But none of those was true. Instead, the article was written so as to make it clear that the author seriously believed his results were important, that he had in effect invented a new branch of mathematics, one in which cherry-picking almost-significant results somehow had the potential to revolutionize the field. Keep in mind he was showing nothing generally new; there was no theory behind any of this, nothing which said, "hey, want a 15° angle, here's how you might find one." It was mathematical crankery of the first degree.

The term "black swan" (meaning an event that is completely unpredictable, but has giant effects) has rapidly become almost ubiquitous, especially in light of the "unforeseeable" meltdown in the housing market, the financial market, the consumer market, and so on. The term comes (most recently) from Nassim Nicholas Taleb's bestseller, The Black Swan: The Impact of the Highly Improbable (2007).

Taleb, a successful Wall Street trader, uses the black swan as a metaphor to spin a theory (I'm sorry, he doesn't like theories, call it a conjecture) of, well, almost anything. Until people from the West went to Australia, they thought a black swan was impossible; their existence then became an exemplar of what some might call a paradigm shift, something that changes one's framework for reality. Taleb believes the black swan metaphor is central to our existence, that large-impact, unpredictable events have an effect that cannot be foreseen but that swamps any of the things that we believe important. 9/11 was a black swan in that we didn't see it coming, but it changed everything. As a result, our models of reality are useless, because a black swan will eventually happen.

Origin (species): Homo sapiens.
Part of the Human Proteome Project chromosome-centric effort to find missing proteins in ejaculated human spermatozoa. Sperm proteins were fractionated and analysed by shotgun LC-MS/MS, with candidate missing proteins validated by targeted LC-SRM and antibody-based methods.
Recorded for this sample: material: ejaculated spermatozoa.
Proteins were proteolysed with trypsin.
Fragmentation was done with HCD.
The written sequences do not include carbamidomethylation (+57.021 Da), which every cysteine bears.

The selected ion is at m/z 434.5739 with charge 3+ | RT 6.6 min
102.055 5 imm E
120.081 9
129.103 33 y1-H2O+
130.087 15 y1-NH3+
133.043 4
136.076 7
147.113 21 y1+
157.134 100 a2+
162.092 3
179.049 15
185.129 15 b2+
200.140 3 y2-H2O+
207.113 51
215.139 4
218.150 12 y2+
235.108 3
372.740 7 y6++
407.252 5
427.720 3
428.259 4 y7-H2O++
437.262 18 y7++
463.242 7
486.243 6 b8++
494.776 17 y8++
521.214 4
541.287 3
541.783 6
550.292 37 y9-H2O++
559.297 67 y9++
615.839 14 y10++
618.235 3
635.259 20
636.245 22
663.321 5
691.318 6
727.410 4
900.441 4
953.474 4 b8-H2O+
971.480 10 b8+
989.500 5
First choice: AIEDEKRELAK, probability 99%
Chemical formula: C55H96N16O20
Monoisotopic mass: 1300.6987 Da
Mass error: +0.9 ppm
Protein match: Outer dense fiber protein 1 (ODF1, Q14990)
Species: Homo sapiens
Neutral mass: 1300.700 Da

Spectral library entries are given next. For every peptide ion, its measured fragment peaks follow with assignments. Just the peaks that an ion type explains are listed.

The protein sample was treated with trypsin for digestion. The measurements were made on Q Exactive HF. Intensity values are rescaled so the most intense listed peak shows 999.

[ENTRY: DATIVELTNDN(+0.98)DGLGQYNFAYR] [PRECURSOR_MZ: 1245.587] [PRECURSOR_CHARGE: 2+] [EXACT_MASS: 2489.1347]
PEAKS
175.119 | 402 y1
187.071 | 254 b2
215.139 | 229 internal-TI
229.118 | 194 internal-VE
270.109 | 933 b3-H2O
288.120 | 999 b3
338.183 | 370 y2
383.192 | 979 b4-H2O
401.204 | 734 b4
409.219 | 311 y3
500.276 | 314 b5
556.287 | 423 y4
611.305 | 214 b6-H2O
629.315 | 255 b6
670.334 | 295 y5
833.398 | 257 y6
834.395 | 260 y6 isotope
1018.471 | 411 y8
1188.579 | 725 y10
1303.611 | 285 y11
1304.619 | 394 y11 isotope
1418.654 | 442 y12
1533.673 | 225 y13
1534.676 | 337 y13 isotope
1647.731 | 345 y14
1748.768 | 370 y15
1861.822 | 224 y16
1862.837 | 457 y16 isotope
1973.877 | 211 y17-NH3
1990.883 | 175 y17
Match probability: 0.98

And we're off for 300 pages of trips to Extremistan and Mediocristan, the saga of Yevgenia Nikolayevna Krasnova, severe criticism of Gauss and pretty much everyone else. If you plow through this work, you'll find out why everything you know is wrong, why every expert in almost every field is incorrect, why forecasts are useless, why economics is a waste of time. And a great deal of what Taleb writes is dead on the mark; much of this book is quite accurate in talking about the limitations of our knowledge.

So why did The Black Swan remind me so much of the story I recounted above? Because the tone of this book and that article are exactly the same. Taleb earnestly believes two things: 1) his "black swan" idea is new and revolutionary and significant; and 2) he is pretty much the smartest guy in the world for having discerned it.